Irish disrupter-in-chief Claire Molloy ready for England

Natural born open-side flanker relishing World Cup semi-final tilt against Red Rose

Claire Molloy: “This game, England in a world cup semi-final, this is our dream. We now know we can beat New Zealand, so why not England as well?” Photograph: Dan Sheridan/INPHO

Claire Molloy: “This game, England in a world cup semi-final, this is our dream. We now know we can beat New Zealand, so why not England as well?” Photograph: Dan Sheridan/INPHO

Tue, Aug 12, 2014, 01:00

It would be Claire Molloy who caught hypothermia. You might have seen the picture. A bitterly cold, wet and windy day in a town called Parabiagio, a ripped off taxi fare outside Milan, was where it all went down.

It was St Patrick’s Day last year as Ireland scrambled to the Grand Slam thanks to the boot of Niamh Briggs but it was the work of their number seven that played such a pivotal role in the success.

As has been the case for some time now. Molloy was named Irish player of the year in 2012 and only pipped at the post by Briggs in 2013.

Anyway, she was whisked off to hospital that evening, essentially to be re-heated (in a typical sign of the lack of professionalism of those on the periphery of women’s rugby, someone forgot to turn on the hot water in Parabiagio so the showers became a torture chamber).

Thankfully she survived. Like so many of the ladies in this ground-breaking world cup squad, her origins are Gaelic football - she played corner back in Galway’s 2005 All-Ireland final defeat to Cork - but Molloy is a natural born openside.

Ignore the run of play in tomorrow’s World Cup semi-final against England and track the 26-year-old doctor. You will still be following the run of play.

One guess who she models herself on?

“Richie McCaw. I remember getting feedback from Lenny (Browne, Ireland’s video analyst) and he showed me McCaw. He is always on the second defensive line, always ready to pounce.”

Of the Irish forwards only Fiona Coghlan and Ailis Egan have banked more game time over the three Pool matches in Marcoussis. And that’s because she was caught doing her job – not medicine, thievery.

“I had a 10 minute break against the USA and the girls have reminded me about it. Not under your posts!”

The sin-binning in the 23-17 win over America could have proved costly. But she was only doing what makes her such an effective player.

“It was over eagerness to get the ball. I accept I was wrong.”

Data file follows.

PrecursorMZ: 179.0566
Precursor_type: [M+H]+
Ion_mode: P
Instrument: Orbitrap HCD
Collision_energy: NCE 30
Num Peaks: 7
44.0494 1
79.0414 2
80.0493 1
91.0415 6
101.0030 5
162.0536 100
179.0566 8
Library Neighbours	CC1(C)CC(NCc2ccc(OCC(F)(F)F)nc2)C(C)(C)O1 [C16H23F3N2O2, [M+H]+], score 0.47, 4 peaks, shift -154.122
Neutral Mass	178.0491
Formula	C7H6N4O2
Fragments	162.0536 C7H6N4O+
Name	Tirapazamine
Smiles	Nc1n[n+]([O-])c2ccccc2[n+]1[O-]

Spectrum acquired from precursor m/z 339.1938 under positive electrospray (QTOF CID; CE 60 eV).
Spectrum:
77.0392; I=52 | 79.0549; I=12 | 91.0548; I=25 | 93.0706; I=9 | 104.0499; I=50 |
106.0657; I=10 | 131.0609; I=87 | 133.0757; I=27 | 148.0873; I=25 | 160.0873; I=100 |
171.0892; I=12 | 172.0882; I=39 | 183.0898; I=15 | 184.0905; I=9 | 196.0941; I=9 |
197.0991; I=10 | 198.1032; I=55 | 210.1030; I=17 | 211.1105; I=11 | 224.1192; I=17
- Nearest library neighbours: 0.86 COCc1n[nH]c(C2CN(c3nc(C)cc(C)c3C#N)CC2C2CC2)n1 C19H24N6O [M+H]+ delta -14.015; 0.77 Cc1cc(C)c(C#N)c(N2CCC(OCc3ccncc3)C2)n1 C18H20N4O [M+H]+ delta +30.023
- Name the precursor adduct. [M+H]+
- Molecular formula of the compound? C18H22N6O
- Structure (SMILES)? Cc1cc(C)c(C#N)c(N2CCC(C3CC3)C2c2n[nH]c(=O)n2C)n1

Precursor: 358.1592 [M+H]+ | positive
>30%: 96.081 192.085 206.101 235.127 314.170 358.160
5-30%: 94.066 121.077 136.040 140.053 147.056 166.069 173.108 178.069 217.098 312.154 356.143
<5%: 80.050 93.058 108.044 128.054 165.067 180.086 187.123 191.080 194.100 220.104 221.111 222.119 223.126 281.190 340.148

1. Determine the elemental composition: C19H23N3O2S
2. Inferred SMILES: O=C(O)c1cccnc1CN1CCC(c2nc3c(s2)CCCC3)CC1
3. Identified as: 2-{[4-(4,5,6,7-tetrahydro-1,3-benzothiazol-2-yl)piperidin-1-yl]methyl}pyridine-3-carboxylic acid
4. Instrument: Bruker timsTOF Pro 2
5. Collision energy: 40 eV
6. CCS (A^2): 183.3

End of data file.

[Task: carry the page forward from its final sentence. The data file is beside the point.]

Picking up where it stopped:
There is an argument to say someone else was wrong?

“Ah, it was a 60-40 call. I won’t do it under my posts next time!”

Her 68kg frame seemed too light to cope with the Black Ferns. They were exected to neutralise her effectiveness at the breakdown. But during the Six Nations the English backrow couldn’t remove her from the tackle area at Twickenham nor could the gargantuan French down in Pau. She was also a valuable linout option at the tail against New Zealand. And she carried an enormous amount of ball (as she did when coming on against Kazakhstan). And she spoiled and slowed, spoiled and slowed.

“McCaw’s timing is immaculate. Slowing the ball is as important as a turnover. In many cases more important as it allows us to keep our defensive shape.”

This intelligent woman lives among the enemy nowadays. Having studied medicine at Cardiff University, she plays with Bristol and until recently Marlie Packer.

“We played ‘sides’ but she always got the seven shirt. She is so dangerous in the loose, a real nuisance at the breakdown and we thrived being at the same club. Training at the breakdown was great craic but Marlie wasn’t even in the England 22 against Canada. That’s how strong they are.”

That’s because of the world’s best player.

“Yeah, they have Maggie ‘The Machine’ Alphonsi. She is the face of women’s rugby, a poll recently rated her 20th most influential player in the sport. Both men and women. She’s an icon.

“But that’s off the pitch. With our backrow we know we are a force to be reckoned with.”

The 2013 Grand Slam backrow of Joy Neville, Siobhan Fleming and Molloy seemed set in stone. Then Neville retired. Heather O’Brien from Cork brought a new attacking dimension off the scum. Coach Philip Doyle wasn’t satisfied as he wanted a more pronounced ball carrying presence at blindside so in came Paula Fitzpatrick – who, incidentally, turns 29 today.

Fleming’s reaction to being dropped was to race 70 metres for a try against Kazakhstan. Another flanker, Sharon Lynch also got on the end of the flowing attack last Saturday.

It keeps England guessing about who will wear numbers six and eight.

Packer may yet come into close quarter contact with Molloy tomorrow evening, as she was the winning try scorer off the bench last February. That was a grim night for Irish rugby in general. English power prevailed but Ireland lost Niamh Briggs, Jenny Murphy and their brilliant lock Sophie Spence before the hour mark. Such was the punishment, even Fiona Coghlan came ashore early.

Of course Molloy finished the game despite shipping the heaviest blows. She remembers how it all went astray after seven minutes when Sharon Hunter walked the English scrum over Ireland’s line.

“That try was down to miscommunication on our part. Someone, not one of our girls, made a call and our backrow disengaged, leaving the front five alone against the English who kept scrimmaging.”

An England player made the call?

“Yeah, probably, but I have no problem with that. That won’t happen again.

“Looking at then and now, we have become a more creative team and are far cuter on the pitch.

“We are a more intelligent team now. We have more guns in our artillery.

“This game, England in a world cup semi-final, this is our dream. We now know we can beat New Zealand so why not England as well?”

Whether that happens or not Molloy’s name should be on the short-list for IRB player of the tournament. As surely will Niamh Briggs.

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